As regular readers of The Spoof are aware, I celebrated my 89th birthday last week. But what you don't know is that the highlight of that day was my trip to a Kaiser dermatologist for my regular three-month checkup for skin cancer, which has plagued me for years. Usually, she finds two or three basal cell growths, and, on rare occasions, a squamous cell, which is deeper.
A week or two later, I'm in my favorites surgeon's office for a swift and complete removal of the cells. It's always a pleasure to be with him, and I look forward to each visit.
This time the checkup result was different. The dermatologist took only one biopsy, but when she called on Monday her voice was a little cautious. But her words were clear: "It's a mellow noma."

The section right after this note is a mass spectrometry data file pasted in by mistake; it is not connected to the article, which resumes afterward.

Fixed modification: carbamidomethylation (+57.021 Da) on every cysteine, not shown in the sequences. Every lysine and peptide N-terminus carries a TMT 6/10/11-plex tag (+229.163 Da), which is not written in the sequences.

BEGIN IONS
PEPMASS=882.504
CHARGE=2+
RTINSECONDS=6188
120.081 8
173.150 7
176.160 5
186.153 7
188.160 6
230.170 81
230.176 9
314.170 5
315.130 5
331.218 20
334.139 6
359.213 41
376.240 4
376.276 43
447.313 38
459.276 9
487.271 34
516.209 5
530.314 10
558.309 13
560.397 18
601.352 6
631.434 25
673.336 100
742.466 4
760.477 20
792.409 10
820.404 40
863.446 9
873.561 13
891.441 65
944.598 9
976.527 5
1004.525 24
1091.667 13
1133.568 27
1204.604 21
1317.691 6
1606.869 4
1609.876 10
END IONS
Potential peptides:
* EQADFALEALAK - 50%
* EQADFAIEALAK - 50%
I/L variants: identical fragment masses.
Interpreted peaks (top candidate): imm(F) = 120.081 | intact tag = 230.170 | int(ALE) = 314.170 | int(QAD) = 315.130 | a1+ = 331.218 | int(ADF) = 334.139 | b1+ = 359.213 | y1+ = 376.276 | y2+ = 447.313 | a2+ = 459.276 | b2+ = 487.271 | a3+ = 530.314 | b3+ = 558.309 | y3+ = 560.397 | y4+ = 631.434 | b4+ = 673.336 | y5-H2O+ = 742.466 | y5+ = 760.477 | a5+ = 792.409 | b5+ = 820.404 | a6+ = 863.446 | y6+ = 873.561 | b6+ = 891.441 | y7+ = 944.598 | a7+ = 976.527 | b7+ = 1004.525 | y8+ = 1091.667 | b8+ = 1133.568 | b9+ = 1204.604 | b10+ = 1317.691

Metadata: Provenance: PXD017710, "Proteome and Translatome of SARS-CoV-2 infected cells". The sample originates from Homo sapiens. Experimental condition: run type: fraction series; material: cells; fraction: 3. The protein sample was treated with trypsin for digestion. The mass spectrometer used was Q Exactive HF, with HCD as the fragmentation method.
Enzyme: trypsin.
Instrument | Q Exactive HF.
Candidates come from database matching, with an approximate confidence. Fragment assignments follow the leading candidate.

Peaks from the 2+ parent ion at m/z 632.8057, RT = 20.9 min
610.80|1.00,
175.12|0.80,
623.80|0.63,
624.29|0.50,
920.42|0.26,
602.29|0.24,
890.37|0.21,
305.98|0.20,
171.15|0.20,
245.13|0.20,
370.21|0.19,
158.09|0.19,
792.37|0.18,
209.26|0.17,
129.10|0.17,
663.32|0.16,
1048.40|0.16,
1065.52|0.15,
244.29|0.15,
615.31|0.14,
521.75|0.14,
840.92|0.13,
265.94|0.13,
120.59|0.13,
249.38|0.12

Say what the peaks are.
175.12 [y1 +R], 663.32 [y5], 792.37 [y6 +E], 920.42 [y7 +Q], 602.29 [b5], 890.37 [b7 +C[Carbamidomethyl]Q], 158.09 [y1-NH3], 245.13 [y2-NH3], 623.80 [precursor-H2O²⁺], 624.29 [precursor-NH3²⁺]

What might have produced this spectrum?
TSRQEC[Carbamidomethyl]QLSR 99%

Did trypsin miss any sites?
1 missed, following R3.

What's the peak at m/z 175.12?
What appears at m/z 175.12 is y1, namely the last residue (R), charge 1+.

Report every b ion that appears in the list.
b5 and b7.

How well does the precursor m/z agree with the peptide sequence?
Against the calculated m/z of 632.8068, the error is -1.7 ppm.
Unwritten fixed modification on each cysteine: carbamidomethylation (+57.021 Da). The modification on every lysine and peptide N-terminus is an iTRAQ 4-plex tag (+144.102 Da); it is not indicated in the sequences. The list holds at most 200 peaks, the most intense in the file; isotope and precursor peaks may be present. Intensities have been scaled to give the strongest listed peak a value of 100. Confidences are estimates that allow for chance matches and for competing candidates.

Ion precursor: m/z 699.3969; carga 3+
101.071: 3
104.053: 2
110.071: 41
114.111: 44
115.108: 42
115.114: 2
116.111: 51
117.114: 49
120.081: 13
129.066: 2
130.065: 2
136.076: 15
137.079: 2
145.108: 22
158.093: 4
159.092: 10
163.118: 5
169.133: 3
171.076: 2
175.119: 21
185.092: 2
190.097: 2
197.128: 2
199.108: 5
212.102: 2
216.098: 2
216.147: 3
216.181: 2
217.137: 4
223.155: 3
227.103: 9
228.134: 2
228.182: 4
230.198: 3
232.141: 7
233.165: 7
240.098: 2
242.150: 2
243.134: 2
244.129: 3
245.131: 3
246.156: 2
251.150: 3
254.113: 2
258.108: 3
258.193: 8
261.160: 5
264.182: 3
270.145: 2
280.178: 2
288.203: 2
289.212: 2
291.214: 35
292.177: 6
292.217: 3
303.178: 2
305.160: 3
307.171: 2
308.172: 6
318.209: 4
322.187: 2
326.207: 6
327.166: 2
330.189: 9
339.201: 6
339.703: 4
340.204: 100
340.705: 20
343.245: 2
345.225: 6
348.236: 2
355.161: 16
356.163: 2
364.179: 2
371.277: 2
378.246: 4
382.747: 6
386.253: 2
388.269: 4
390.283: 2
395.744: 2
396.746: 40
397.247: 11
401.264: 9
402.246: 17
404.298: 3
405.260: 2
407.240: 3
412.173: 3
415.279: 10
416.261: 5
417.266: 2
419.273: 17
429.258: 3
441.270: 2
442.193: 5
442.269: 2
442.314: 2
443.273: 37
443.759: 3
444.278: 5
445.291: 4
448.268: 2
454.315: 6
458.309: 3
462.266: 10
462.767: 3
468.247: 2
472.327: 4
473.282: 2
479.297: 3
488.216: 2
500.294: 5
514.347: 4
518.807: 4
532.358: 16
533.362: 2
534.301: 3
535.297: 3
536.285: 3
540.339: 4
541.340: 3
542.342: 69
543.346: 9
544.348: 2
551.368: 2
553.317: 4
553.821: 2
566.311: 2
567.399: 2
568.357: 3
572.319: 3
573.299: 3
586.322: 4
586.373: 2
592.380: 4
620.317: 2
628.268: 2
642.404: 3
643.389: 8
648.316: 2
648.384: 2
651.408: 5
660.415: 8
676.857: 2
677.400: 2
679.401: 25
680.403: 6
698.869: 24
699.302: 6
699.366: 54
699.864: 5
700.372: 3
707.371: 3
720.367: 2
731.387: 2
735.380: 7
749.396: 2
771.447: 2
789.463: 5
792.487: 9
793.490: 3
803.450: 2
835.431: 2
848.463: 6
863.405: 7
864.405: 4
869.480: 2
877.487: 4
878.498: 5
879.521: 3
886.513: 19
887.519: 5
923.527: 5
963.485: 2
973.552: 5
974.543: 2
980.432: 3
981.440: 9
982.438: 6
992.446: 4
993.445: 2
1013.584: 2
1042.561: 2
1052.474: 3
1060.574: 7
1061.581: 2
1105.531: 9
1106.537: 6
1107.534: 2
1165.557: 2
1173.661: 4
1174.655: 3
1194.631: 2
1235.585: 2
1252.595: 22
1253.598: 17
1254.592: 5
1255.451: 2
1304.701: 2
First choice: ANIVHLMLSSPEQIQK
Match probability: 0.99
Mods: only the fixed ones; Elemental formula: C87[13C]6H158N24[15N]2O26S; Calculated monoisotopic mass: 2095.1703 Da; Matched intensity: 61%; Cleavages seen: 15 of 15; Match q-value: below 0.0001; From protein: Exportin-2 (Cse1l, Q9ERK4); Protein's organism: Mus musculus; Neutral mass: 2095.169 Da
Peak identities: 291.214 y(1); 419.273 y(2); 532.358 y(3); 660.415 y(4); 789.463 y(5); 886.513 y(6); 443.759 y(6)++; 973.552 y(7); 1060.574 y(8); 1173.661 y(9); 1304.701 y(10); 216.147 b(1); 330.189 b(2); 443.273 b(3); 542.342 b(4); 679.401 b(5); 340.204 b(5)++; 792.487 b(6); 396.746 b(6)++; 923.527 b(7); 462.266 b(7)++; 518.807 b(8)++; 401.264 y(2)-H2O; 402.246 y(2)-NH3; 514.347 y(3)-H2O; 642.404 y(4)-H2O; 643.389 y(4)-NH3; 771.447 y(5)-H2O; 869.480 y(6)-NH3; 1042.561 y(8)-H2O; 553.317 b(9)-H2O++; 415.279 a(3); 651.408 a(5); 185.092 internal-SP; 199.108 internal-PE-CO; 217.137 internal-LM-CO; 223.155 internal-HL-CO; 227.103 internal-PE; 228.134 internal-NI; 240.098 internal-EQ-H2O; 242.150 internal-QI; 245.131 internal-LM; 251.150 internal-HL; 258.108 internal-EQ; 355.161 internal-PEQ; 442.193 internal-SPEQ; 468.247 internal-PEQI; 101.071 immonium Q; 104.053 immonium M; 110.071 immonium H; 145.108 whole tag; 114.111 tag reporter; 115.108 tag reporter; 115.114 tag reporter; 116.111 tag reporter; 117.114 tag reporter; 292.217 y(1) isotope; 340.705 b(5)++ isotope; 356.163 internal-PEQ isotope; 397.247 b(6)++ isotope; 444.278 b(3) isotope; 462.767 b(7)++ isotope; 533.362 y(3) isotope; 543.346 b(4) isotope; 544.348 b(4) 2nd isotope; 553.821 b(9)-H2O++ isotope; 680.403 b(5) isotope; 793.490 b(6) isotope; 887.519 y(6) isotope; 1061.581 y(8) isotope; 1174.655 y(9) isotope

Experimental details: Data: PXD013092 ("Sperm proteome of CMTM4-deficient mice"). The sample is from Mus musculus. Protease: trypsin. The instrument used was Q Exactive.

When I told a friend the diagnosis, she was downcast, and comforted me with hugs and sympathy. If I had known a little mellow noma would get that reaction, I'd have had the dermatologist reclassify some of those mundane basal cells as mellow nomas.
I don't know what a noma is, but usually they aren't good. Mine, however, seems to be a plus. Judged by the synonyms for mellow, I've been blessed. A mellow taste in your mouth is delightful. So is a mellow sound in music. Something that has mellowed by age is considered good. "Going on 90" ought to mellow most anything, even a noma.
So in a week I'll be back at Kaiser for removal of my mellow noma. But will its removal leave me a little empty? What will I be giving up with its excision?
The upside of all this is that, if you have one mellow noma, you'll likely get another, or several more in the coming years. And that's a very comforting thought.